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What are some examples of non-enumerable languages whose complement isn't either? I.e., a language L such that L is not Turning-recognizable and L’ is not Turing-recognizable either.

Update: Found some examples:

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  • $\begingroup$ $L_{0,1}=\{\langle M\rangle\mid M\text{ halts on } 0\text{ but not on } 1 \}$ $\endgroup$
    – John L.
    Commented May 5, 2022 at 14:59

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A random language is neither recognizable nor co-recognizable almost surely.

Every language which is complete for $\Sigma_k$ or $\Pi_k$, for any $k \geq 2$ (these are classes in the arithmetical hierarchy), is neither recognizable nor co-recognizable. Some examples:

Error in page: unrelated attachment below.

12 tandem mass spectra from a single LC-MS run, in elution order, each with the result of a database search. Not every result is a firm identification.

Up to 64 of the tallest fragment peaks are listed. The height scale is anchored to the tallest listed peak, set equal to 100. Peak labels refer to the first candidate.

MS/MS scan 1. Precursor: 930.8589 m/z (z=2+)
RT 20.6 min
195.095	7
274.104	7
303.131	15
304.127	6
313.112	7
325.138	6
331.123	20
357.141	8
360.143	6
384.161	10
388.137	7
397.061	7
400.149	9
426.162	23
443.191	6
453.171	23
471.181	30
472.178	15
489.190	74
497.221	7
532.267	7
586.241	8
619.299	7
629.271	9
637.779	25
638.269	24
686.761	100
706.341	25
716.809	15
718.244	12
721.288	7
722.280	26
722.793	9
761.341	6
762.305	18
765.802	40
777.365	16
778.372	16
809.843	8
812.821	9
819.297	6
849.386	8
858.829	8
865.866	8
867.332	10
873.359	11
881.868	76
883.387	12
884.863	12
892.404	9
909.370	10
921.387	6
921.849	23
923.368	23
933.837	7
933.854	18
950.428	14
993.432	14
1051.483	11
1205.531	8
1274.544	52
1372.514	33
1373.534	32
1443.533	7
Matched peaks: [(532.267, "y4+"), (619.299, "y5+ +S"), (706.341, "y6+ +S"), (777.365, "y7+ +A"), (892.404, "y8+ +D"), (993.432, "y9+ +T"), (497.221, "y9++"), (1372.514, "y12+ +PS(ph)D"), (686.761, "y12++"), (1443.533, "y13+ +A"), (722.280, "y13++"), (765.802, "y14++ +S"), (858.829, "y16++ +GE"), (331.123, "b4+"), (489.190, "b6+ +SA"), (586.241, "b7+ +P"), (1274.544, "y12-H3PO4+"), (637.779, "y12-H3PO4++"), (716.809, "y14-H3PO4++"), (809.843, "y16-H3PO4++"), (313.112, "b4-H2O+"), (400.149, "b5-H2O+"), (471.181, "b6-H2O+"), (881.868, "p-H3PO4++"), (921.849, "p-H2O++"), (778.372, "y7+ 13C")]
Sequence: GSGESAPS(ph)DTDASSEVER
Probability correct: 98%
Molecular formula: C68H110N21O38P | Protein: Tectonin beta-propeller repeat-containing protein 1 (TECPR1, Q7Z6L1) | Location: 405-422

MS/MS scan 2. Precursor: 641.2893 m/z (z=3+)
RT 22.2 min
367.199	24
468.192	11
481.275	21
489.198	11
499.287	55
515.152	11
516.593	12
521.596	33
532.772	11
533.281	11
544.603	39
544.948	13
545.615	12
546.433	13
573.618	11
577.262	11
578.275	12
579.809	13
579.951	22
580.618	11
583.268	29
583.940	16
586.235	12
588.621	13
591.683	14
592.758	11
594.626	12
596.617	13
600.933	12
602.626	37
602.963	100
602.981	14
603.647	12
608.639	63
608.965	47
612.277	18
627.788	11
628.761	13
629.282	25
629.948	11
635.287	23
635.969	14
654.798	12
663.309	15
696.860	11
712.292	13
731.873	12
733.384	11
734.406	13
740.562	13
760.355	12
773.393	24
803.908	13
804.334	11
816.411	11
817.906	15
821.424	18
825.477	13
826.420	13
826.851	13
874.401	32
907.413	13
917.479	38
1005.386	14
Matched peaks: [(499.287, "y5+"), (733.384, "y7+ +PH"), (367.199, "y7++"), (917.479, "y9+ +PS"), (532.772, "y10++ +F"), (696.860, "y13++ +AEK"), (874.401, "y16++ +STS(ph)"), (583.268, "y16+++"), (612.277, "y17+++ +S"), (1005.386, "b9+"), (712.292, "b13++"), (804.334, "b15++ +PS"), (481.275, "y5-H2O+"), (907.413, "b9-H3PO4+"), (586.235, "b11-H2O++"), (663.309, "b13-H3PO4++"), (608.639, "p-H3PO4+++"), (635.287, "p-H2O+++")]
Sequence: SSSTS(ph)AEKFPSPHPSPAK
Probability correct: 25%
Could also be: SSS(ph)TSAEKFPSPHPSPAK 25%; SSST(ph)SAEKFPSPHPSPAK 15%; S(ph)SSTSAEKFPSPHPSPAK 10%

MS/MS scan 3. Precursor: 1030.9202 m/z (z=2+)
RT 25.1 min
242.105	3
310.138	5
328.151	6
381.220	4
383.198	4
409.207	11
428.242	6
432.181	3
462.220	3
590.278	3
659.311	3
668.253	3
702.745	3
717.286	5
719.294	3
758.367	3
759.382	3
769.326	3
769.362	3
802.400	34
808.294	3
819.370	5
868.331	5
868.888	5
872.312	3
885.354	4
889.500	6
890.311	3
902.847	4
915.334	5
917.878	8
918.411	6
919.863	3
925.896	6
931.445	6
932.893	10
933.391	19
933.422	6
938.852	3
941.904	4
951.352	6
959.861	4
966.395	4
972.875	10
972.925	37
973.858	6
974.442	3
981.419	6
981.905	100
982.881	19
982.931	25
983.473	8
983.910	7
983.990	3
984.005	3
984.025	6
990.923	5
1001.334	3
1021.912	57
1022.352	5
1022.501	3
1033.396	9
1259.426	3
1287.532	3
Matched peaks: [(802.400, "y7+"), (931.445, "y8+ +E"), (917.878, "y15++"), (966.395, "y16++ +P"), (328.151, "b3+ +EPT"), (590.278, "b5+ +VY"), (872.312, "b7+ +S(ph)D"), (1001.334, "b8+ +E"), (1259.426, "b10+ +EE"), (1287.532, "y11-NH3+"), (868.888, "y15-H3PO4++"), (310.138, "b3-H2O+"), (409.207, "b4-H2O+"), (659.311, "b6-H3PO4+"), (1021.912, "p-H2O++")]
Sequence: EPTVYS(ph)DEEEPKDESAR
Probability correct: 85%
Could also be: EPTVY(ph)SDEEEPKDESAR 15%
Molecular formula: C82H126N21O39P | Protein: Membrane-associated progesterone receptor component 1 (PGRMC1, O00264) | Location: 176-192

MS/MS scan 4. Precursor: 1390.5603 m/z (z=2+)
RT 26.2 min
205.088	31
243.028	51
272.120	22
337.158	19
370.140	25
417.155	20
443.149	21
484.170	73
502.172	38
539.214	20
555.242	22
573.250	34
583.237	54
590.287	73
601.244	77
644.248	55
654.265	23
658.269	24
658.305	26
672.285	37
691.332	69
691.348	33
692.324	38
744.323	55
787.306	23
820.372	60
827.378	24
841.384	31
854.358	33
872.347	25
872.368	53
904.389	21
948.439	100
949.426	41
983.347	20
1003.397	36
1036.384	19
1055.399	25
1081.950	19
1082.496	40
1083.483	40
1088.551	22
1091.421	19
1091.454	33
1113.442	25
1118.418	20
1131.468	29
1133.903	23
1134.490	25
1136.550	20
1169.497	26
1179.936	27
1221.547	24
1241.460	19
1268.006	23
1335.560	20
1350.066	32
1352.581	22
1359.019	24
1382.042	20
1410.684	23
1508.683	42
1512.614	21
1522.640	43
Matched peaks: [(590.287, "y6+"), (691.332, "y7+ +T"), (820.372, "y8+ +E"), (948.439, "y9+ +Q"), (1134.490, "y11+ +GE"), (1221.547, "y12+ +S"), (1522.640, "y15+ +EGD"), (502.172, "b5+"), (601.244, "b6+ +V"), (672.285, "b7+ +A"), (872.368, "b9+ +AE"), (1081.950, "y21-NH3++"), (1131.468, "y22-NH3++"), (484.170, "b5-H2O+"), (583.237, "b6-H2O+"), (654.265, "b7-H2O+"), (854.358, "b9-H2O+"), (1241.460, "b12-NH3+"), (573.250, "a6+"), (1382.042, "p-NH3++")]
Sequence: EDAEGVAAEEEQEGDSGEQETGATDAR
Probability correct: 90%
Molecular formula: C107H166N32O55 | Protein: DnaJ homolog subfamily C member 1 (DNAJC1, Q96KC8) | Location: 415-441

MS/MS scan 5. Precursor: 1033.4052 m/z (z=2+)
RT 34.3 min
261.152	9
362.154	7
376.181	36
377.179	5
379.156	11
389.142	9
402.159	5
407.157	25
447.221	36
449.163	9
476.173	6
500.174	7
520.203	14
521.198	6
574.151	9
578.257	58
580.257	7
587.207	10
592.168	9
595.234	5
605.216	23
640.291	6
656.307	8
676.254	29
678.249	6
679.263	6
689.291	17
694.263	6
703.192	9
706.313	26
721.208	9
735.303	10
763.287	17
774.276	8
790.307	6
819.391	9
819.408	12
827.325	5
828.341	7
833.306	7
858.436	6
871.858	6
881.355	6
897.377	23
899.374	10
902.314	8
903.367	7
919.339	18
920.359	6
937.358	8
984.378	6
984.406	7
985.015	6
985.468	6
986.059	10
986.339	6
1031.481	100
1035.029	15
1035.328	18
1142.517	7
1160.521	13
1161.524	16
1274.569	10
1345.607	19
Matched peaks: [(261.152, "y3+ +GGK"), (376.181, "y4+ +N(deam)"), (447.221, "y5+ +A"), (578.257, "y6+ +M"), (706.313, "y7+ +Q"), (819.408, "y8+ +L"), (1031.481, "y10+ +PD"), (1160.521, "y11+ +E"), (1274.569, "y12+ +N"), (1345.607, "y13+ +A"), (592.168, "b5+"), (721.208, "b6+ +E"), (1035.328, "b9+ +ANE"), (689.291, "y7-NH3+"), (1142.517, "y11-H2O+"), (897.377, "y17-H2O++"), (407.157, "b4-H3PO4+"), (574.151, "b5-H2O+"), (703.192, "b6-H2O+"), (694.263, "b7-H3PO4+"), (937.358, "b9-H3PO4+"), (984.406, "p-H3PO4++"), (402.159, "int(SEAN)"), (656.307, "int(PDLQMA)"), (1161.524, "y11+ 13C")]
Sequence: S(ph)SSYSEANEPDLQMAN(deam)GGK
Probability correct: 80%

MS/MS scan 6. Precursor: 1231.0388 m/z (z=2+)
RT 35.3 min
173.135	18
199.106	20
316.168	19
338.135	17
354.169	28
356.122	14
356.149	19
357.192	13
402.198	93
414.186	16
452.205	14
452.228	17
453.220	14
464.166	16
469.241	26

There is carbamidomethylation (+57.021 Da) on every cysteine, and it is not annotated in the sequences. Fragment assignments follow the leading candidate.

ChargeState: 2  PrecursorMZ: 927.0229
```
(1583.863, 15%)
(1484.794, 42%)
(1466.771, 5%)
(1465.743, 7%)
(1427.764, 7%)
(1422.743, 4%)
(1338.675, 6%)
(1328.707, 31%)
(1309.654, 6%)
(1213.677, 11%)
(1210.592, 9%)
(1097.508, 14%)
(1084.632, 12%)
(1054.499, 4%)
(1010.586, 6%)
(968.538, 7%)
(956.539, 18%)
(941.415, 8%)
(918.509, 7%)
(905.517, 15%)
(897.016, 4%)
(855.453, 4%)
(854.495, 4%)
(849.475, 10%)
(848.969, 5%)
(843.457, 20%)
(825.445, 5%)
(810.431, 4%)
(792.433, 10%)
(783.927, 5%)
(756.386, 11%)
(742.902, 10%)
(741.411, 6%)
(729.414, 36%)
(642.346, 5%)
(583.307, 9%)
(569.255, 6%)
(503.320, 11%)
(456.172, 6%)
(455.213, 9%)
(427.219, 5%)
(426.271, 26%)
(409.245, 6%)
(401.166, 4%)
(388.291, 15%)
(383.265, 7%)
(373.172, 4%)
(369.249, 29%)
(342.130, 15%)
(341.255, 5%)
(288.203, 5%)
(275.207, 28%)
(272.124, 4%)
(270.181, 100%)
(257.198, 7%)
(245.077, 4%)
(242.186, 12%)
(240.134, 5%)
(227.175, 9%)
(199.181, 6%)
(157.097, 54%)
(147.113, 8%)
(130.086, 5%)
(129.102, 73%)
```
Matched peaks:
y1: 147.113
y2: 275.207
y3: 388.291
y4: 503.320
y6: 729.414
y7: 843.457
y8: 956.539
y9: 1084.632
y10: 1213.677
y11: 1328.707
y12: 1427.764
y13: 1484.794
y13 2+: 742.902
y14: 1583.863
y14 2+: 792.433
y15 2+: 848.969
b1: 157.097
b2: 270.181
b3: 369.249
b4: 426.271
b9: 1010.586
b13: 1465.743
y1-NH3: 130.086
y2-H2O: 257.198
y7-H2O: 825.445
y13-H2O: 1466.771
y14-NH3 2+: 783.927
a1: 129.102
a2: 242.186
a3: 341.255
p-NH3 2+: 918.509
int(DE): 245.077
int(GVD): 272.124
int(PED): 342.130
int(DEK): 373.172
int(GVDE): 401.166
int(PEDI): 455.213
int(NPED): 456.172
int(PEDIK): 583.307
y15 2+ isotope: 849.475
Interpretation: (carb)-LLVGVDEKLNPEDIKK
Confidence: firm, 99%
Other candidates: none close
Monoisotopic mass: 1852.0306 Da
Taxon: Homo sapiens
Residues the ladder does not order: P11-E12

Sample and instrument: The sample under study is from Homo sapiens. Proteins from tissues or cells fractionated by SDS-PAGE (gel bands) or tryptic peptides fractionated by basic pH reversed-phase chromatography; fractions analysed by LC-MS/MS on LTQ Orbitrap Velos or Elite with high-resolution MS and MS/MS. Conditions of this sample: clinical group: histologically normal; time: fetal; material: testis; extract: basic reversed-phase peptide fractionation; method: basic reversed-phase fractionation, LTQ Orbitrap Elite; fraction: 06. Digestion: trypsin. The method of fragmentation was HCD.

• The language of all oracle TMs $M$ such that $M$ halts on the empty input when given access to an oracle of the halting problem ($\Sigma_2$-complete).
  • The language of all TMs $M$ such that $M$ halts on finitely many inputs ($\Sigma_2$-complete).
  • The language of all TMs $M$ such that $M$ halts on all inputs ($\Pi_2$-complete).
  • The language of all TMs $M$ such that "$M$ halts on $x$" is decidable ($\Sigma_3$-complete).
  • The language of all TMs $M$ such that $M$ halts on all but finitely many inputs ($\Sigma_3$-complete).

See lecture notes of Terwijn.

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